An advisory report by the research arm of the Iranian parliament on Tuesday has estimated that the real number of coronavirus cases in the country may be up to 10 times higher than the cases identified by the Health Ministry while the real number of deaths may be nearly 8,700.
Iran's officially reported coronavirus cases reached 76,389 on Wednesday and the death toll rose to 4,777. Radio Farda's ongoing tracking of the death toll in Iran has revealed that the real numbers are much higher. According to our findings a total of 141,736 were infected and 9,156 died of COVID-19 as of April 10. The data has been collected from local and national media reporting the figures provided by hospital officials across the country.
The Iranian Health Ministry, however, bases its data on positive RT-PCR tests, the accuracy of which according to the parliament's Research Center is reliable only in 60 to 70 percent of cases.
According to the parliamentary think-tank's, Iran is implementing a containment strategy instead of mitigation or suppression, applied in other countries. Containment requires extensive testing, identification of cases, reducing the chances of contamination by those who are infected, and isolating all carriers of the virus.
However, the report points out that extensive testing has not been possible and the Iranian health system has replaced it with a nationwide self-reporting screening plan. The Health Ministry says as of March 30, about 62 million Iranians responded to its online questionnaire. The results helped identify 17,000 who were referred to hospitals for follow-up. It is not clear how many of these were actually tested for coronavirus, the report says.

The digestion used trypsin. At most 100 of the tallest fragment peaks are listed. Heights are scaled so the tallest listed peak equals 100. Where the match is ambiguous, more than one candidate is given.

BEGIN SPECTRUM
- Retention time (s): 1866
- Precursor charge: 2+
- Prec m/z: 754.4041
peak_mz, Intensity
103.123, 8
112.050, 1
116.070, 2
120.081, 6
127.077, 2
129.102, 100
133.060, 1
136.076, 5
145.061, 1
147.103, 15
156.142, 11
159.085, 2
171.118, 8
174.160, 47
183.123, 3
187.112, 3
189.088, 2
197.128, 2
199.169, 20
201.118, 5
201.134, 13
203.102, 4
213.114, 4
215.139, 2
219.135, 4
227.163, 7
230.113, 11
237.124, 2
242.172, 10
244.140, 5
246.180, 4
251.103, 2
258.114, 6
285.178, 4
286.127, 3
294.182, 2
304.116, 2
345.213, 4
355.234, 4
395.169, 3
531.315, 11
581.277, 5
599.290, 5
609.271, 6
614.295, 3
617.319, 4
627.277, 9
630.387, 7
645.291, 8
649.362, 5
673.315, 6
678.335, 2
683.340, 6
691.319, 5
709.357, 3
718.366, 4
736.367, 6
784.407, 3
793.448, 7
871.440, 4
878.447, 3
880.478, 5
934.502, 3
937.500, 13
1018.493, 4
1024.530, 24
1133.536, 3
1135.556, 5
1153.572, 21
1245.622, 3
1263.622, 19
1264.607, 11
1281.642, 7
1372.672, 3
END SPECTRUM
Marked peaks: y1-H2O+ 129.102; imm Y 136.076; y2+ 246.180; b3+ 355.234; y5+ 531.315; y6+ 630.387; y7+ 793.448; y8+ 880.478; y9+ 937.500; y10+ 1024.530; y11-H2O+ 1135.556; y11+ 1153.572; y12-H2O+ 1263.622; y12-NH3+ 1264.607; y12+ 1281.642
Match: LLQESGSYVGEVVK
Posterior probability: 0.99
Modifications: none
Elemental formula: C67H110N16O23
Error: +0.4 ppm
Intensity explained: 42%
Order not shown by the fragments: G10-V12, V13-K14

The highest daily death toll (158) since the official announcement of two deaths in Qom on February 19 was registered on April 4 but the figure has been going down since then. For the first time since March 15 the number of daily deaths reported by the Health Ministry have dropped to under one hundred in the past two day with 98 deaths reported on Tuesday and 94 on Wednesday.
Pointing out that the epidemic is ongoing the parliamentary think-tank's report advises more testing, enforcing a "higher level of social distancing", and considering the suppression strategy more seriously despite its economic consequences in order to bring the epidemic under control.
The report has also warned about a wider gap among social classes and putting lower-income families at greater risk of financial difficulties. The latest report of the International Monetary Fund (IMF) has predicted that the Iranian economy will shrink by about 6% in 2020 and the inflation rate may rise to more than 33%.
The report evaluates the Iranian health system's initial response to the outbreak as "weak" but says the level of response is currently "acceptable".
According to the report the success of social distancing strategy is less than certain if isolation rate is less than 70% but if 80 to 90% of the population abide by social distancing along with limitations on international travels the epidemic may be brought under control within 13-14 weeks.